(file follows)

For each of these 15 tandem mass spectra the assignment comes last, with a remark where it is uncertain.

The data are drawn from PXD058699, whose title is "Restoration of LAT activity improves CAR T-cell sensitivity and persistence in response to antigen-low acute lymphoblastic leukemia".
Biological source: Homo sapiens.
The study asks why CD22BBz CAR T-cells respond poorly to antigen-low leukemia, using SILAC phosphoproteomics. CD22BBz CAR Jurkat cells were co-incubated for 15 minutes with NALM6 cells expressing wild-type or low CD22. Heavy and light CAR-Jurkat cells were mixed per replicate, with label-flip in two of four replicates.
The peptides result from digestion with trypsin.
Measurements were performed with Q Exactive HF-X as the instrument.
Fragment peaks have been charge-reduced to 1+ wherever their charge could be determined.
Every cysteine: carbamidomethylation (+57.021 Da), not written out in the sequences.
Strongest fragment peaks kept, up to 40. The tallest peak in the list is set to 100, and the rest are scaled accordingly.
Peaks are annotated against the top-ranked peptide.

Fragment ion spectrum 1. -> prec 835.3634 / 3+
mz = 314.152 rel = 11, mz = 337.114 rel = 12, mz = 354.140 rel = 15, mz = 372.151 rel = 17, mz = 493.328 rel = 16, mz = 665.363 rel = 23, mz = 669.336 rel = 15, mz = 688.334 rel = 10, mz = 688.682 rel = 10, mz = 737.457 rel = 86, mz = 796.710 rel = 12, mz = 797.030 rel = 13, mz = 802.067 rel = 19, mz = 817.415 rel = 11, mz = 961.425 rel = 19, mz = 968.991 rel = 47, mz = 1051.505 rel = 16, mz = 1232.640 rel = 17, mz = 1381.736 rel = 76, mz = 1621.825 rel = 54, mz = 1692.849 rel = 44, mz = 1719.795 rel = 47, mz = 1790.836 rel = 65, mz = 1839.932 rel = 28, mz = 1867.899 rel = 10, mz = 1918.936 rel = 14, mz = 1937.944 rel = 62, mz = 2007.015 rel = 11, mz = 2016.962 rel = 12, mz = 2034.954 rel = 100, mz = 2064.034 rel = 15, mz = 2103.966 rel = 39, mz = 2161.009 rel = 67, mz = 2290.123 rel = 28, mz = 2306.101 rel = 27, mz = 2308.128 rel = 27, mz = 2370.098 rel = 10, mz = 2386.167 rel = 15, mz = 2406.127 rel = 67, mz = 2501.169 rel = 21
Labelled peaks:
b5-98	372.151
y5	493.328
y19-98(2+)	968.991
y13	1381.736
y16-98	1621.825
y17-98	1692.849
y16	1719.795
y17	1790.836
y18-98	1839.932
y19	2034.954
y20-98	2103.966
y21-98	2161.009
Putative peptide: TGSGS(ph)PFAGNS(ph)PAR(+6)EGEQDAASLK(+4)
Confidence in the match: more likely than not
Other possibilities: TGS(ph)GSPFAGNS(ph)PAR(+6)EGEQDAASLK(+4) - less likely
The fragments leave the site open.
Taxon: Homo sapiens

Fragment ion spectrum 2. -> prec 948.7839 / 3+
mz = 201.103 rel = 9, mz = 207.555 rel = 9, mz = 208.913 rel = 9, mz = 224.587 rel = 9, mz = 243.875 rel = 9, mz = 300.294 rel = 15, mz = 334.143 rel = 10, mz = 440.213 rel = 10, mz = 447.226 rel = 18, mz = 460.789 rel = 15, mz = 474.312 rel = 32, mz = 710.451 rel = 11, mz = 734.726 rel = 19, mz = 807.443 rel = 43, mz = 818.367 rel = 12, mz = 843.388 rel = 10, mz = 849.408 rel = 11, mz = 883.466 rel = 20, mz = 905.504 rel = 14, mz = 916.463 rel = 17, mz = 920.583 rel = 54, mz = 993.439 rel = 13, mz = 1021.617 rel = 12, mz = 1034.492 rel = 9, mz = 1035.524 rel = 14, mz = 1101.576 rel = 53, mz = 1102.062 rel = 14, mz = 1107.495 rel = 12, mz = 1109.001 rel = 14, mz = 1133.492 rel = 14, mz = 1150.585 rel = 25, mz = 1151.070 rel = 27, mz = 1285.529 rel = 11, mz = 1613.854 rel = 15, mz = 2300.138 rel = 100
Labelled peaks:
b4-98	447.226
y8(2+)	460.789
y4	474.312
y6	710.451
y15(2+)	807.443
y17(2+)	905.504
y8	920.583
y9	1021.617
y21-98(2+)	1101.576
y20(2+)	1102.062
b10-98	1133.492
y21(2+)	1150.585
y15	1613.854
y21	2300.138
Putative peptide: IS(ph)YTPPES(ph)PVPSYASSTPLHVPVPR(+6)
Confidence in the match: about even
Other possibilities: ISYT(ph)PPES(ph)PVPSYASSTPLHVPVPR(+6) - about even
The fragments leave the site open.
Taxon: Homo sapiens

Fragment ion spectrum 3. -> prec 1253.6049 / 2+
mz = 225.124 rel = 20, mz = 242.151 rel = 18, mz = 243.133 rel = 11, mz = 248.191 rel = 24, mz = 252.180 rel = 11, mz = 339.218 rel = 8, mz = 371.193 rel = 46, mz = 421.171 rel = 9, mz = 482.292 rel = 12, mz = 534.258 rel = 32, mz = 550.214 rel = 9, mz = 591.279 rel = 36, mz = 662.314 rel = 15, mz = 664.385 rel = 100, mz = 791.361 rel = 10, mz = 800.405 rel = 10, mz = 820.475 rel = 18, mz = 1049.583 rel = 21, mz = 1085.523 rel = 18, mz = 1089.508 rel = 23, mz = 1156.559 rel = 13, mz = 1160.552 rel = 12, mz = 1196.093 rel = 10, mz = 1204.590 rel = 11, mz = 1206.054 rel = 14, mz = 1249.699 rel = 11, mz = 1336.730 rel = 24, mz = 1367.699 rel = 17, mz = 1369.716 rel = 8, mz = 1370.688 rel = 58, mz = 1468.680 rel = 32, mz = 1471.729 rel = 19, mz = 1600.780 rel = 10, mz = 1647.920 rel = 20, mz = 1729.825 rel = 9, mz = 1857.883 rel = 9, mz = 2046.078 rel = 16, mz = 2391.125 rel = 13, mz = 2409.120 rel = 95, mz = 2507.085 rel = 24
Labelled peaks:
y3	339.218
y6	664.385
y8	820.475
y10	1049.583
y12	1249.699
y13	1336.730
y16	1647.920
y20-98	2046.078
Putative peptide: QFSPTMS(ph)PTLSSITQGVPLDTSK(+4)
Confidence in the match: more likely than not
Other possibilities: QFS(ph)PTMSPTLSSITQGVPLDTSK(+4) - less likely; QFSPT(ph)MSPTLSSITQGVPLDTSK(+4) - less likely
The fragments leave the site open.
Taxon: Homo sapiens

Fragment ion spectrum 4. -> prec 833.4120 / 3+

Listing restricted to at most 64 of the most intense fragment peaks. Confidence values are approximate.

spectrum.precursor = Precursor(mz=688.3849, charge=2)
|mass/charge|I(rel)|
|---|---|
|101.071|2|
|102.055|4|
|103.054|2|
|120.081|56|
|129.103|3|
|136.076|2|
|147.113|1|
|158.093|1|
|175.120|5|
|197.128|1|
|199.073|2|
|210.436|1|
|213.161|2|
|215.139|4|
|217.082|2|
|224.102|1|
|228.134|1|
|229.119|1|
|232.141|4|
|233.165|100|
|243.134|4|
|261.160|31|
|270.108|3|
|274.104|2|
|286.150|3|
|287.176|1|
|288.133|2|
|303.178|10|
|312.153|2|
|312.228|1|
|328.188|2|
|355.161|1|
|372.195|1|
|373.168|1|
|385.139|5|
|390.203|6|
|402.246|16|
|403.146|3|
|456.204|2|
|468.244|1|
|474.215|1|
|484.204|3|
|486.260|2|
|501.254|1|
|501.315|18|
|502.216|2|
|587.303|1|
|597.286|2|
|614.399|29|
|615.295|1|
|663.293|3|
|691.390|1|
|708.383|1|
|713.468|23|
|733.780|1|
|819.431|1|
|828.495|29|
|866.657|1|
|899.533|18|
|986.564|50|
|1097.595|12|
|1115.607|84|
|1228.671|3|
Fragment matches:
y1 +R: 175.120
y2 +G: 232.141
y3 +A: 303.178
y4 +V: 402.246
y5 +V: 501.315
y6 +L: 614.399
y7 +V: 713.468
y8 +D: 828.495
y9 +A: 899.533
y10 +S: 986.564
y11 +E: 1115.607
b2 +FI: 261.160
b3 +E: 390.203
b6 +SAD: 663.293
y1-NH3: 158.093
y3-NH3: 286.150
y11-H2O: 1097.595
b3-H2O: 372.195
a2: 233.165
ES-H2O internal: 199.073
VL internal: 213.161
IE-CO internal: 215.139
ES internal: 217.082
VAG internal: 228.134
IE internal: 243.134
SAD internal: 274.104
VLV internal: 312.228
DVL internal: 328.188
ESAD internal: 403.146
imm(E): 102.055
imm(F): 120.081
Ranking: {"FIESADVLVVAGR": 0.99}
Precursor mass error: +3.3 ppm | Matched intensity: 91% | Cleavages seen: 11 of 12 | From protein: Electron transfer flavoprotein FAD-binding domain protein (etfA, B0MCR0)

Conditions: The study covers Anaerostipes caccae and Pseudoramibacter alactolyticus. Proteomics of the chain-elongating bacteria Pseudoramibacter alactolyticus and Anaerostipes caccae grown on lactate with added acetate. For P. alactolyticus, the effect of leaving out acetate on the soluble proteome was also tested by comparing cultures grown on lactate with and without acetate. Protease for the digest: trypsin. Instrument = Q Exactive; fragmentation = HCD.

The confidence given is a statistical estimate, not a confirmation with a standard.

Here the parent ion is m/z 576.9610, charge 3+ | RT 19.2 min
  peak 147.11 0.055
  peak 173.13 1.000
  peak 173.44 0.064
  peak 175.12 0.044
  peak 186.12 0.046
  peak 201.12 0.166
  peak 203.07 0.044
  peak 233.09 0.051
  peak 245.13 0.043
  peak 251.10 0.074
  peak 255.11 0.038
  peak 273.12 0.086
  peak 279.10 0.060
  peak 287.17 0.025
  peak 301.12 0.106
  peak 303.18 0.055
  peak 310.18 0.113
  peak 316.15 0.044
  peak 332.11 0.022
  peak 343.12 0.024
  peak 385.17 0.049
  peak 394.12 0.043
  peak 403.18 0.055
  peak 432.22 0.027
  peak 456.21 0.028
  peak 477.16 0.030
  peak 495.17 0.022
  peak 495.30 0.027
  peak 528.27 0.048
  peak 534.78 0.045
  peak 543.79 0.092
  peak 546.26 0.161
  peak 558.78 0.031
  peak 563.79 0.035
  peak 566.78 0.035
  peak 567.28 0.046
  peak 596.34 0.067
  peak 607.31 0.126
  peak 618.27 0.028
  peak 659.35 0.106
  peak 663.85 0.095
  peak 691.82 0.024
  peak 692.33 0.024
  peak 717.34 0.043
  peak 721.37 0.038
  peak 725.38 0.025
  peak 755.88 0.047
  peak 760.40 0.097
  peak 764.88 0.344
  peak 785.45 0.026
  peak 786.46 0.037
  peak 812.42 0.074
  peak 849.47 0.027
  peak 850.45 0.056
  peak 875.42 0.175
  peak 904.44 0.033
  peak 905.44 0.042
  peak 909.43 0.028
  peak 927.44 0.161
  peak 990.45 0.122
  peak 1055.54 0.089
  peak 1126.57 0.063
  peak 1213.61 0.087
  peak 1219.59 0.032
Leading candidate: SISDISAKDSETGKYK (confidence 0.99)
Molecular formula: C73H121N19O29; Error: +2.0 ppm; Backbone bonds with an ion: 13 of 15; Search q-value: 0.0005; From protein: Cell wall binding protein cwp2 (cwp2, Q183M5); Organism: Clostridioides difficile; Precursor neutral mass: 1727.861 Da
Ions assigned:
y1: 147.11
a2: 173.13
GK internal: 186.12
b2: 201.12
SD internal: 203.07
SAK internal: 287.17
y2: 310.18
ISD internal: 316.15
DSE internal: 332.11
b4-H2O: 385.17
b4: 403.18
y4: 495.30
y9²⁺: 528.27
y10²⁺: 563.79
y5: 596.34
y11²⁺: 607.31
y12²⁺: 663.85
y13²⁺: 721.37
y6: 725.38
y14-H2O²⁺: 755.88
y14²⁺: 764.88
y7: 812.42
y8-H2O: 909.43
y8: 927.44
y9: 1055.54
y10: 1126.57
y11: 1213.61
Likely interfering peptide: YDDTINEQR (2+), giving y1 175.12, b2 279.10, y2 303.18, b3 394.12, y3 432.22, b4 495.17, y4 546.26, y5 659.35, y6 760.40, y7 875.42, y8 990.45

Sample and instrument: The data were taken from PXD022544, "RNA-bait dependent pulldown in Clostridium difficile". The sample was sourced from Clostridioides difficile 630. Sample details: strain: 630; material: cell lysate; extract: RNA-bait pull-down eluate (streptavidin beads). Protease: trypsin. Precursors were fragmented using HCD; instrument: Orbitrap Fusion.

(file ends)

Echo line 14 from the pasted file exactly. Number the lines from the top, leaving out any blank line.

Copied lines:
b5-98	372.151